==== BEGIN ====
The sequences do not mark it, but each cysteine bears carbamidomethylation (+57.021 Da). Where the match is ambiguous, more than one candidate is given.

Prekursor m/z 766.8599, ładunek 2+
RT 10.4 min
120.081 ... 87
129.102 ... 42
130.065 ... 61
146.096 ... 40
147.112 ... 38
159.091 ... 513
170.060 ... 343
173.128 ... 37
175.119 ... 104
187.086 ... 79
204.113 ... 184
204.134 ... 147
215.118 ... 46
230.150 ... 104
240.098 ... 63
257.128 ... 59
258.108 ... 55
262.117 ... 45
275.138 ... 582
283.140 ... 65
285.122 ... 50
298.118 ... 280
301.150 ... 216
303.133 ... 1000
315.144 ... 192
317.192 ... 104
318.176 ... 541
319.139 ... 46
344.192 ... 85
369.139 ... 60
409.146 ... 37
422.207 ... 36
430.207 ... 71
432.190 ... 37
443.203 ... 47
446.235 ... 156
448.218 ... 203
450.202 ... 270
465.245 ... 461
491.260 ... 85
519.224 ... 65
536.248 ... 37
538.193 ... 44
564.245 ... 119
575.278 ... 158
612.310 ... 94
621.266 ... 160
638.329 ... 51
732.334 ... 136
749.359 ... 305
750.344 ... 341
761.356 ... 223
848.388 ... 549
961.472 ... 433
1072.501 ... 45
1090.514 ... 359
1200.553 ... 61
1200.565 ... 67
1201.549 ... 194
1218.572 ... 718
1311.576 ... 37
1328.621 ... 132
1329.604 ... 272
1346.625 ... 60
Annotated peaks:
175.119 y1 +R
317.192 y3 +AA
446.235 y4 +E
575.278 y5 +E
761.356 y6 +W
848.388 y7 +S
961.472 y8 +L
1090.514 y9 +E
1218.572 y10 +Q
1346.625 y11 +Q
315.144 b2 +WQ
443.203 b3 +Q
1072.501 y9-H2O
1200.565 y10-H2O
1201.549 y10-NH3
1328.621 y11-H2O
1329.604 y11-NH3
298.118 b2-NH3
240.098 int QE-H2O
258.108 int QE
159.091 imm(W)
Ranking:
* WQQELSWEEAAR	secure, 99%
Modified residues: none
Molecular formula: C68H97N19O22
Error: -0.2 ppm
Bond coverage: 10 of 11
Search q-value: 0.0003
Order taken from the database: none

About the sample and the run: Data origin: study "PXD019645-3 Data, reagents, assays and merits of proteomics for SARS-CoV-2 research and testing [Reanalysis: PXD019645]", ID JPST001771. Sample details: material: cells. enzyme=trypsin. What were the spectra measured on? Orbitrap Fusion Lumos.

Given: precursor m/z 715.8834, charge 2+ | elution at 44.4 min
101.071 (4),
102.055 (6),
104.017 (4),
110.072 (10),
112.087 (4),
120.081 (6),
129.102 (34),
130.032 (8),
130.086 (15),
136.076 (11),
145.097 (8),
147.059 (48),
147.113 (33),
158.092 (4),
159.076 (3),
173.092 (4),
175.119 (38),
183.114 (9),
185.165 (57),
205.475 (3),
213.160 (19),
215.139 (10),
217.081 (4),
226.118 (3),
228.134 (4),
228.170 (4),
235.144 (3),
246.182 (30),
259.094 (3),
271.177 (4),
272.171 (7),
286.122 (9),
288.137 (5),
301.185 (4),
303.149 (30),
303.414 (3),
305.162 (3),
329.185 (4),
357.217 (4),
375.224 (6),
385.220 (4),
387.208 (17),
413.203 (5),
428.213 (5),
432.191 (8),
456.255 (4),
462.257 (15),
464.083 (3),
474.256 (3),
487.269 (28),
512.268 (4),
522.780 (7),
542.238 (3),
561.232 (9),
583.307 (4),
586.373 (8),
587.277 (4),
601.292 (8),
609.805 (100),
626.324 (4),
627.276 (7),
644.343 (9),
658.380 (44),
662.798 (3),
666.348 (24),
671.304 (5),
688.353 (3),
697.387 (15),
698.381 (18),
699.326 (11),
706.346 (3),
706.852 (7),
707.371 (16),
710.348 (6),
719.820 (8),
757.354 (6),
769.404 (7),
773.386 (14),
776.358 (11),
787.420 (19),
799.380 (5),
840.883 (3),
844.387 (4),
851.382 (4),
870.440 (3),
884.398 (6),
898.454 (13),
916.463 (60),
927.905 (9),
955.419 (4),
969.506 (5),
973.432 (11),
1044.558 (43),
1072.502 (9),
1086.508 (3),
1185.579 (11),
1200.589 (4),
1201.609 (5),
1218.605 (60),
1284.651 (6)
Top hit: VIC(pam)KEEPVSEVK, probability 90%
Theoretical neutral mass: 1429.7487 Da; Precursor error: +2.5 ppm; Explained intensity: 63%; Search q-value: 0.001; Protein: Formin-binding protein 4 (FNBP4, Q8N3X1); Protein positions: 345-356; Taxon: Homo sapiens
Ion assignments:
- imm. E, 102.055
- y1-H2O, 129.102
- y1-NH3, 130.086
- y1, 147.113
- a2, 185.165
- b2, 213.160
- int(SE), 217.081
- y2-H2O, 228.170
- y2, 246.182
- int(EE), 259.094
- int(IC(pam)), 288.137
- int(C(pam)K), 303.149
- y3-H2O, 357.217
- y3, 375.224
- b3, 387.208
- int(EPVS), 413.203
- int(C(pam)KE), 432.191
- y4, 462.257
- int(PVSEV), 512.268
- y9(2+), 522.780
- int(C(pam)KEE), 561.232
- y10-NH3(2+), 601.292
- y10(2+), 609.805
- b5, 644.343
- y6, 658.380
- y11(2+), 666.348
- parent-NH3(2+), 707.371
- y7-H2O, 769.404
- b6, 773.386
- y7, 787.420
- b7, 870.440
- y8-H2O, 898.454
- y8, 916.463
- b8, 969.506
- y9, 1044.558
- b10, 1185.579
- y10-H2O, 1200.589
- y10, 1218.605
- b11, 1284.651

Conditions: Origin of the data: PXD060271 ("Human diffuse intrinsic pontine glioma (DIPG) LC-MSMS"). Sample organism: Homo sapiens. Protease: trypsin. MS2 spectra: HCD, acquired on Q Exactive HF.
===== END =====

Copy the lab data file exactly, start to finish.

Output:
The sequences do not mark it, but each cysteine bears carbamidomethylation (+57.021 Da). Where the match is ambiguous, more than one candidate is given.

Prekursor m/z 766.8599, ładunek 2+
RT 10.4 min
120.081 ... 87
129.102 ... 42
130.065 ... 61
146.096 ... 40
147.112 ... 38
159.091 ... 513
170.060 ... 343
173.128 ... 37
175.119 ... 104
187.086 ... 79
204.113 ... 184
204.134 ... 147
215.118 ... 46
230.150 ... 104
240.098 ... 63
257.128 ... 59
258.108 ... 55
262.117 ... 45
275.138 ... 582
283.140 ... 65
285.122 ... 50
298.118 ... 280
301.150 ... 216
303.133 ... 1000
315.144 ... 192
317.192 ... 104
318.176 ... 541
319.139 ... 46
344.192 ... 85
369.139 ... 60
409.146 ... 37
422.207 ... 36
430.207 ... 71
432.190 ... 37
443.203 ... 47
446.235 ... 156
448.218 ... 203
450.202 ... 270
465.245 ... 461
491.260 ... 85
519.224 ... 65
536.248 ... 37
538.193 ... 44
564.245 ... 119
575.278 ... 158
612.310 ... 94
621.266 ... 160
638.329 ... 51
732.334 ... 136
749.359 ... 305
750.344 ... 341
761.356 ... 223
848.388 ... 549
961.472 ... 433
1072.501 ... 45
1090.514 ... 359
1200.553 ... 61
1200.565 ... 67
1201.549 ... 194
1218.572 ... 718
1311.576 ... 37
1328.621 ... 132
1329.604 ... 272
1346.625 ... 60
Annotated peaks:
175.119 y1 +R
317.192 y3 +AA
446.235 y4 +E
575.278 y5 +E
761.356 y6 +W
848.388 y7 +S
961.472 y8 +L
1090.514 y9 +E
1218.572 y10 +Q
1346.625 y11 +Q
315.144 b2 +WQ
443.203 b3 +Q
1072.501 y9-H2O
1200.565 y10-H2O
1201.549 y10-NH3
1328.621 y11-H2O
1329.604 y11-NH3
298.118 b2-NH3
240.098 int QE-H2O
258.108 int QE
159.091 imm(W)
Ranking:
* WQQELSWEEAAR	secure, 99%
Modified residues: none
Molecular formula: C68H97N19O22
Error: -0.2 ppm
Bond coverage: 10 of 11
Search q-value: 0.0003
Order taken from the database: none

About the sample and the run: Data origin: study "PXD019645-3 Data, reagents, assays and merits of proteomics for SARS-CoV-2 research and testing [Reanalysis: PXD019645]", ID JPST001771. Sample details: material: cells. enzyme=trypsin. What were the spectra measured on? Orbitrap Fusion Lumos.

Given: precursor m/z 715.8834, charge 2+ | elution at 44.4 min
101.071 (4),
102.055 (6),
104.017 (4),
110.072 (10),
112.087 (4),
120.081 (6),
129.102 (34),
130.032 (8),
130.086 (15),
136.076 (11),
145.097 (8),
147.059 (48),
147.113 (33),
158.092 (4),
159.076 (3),
173.092 (4),
175.119 (38),
183.114 (9),
185.165 (57),
205.475 (3),
213.160 (19),
215.139 (10),
217.081 (4),
226.118 (3),
228.134 (4),
228.170 (4),
235.144 (3),
246.182 (30),
259.094 (3),
271.177 (4),
272.171 (7),
286.122 (9),
288.137 (5),
301.185 (4),
303.149 (30),
303.414 (3),
305.162 (3),
329.185 (4),
357.217 (4),
375.224 (6),
385.220 (4),
387.208 (17),
413.203 (5),
428.213 (5),
432.191 (8),
456.255 (4),
462.257 (15),
464.083 (3),
474.256 (3),
487.269 (28),
512.268 (4),
522.780 (7),
542.238 (3),
561.232 (9),
583.307 (4),
586.373 (8),
587.277 (4),
601.292 (8),
609.805 (100),
626.324 (4),
627.276 (7),
644.343 (9),
658.380 (44),
662.798 (3),
666.348 (24),
671.304 (5),
688.353 (3),
697.387 (15),
698.381 (18),
699.326 (11),
706.346 (3),
706.852 (7),
707.371 (16),
710.348 (6),
719.820 (8),
757.354 (6),
769.404 (7),
773.386 (14),
776.358 (11),
787.420 (19),
799.380 (5),
840.883 (3),
844.387 (4),
851.382 (4),
870.440 (3),
884.398 (6),
898.454 (13),
916.463 (60),
927.905 (9),
955.419 (4),
969.506 (5),
973.432 (11),
1044.558 (43),
1072.502 (9),
1086.508 (3),
1185.579 (11),
1200.589 (4),
1201.609 (5),
1218.605 (60),
1284.651 (6)
Top hit: VIC(pam)KEEPVSEVK, probability 90%
Theoretical neutral mass: 1429.7487 Da; Precursor error: +2.5 ppm; Explained intensity: 63%; Search q-value: 0.001; Protein: Formin-binding protein 4 (FNBP4, Q8N3X1); Protein positions: 345-356; Taxon: Homo sapiens
Ion assignments:
- imm. E, 102.055
- y1-H2O, 129.102
- y1-NH3, 130.086
- y1, 147.113
- a2, 185.165
- b2, 213.160
- int(SE), 217.081
- y2-H2O, 228.170
- y2, 246.182
- int(EE), 259.094
- int(IC(pam)), 288.137
- int(C(pam)K), 303.149
- y3-H2O, 357.217
- y3, 375.224
- b3, 387.208
- int(EPVS), 413.203
- int(C(pam)KE), 432.191
- y4, 462.257
- int(PVSEV), 512.268
- y9(2+), 522.780
- int(C(pam)KEE), 561.232
- y10-NH3(2+), 601.292
- y10(2+), 609.805
- b5, 644.343
- y6, 658.380
- y11(2+), 666.348
- parent-NH3(2+), 707.371
- y7-H2O, 769.404
- b6, 773.386
- y7, 787.420
- b7, 870.440
- y8-H2O, 898.454
- y8, 916.463
- b8, 969.506
- y9, 1044.558
- b10, 1185.579
- y10-H2O, 1200.589
- y10, 1218.605
- b11, 1284.651

Conditions: Origin of the data: PXD060271 ("Human diffuse intrinsic pontine glioma (DIPG) LC-MSMS"). Sample organism: Homo sapiens. Protease: trypsin. MS2 spectra: HCD, acquired on Q Exactive HF.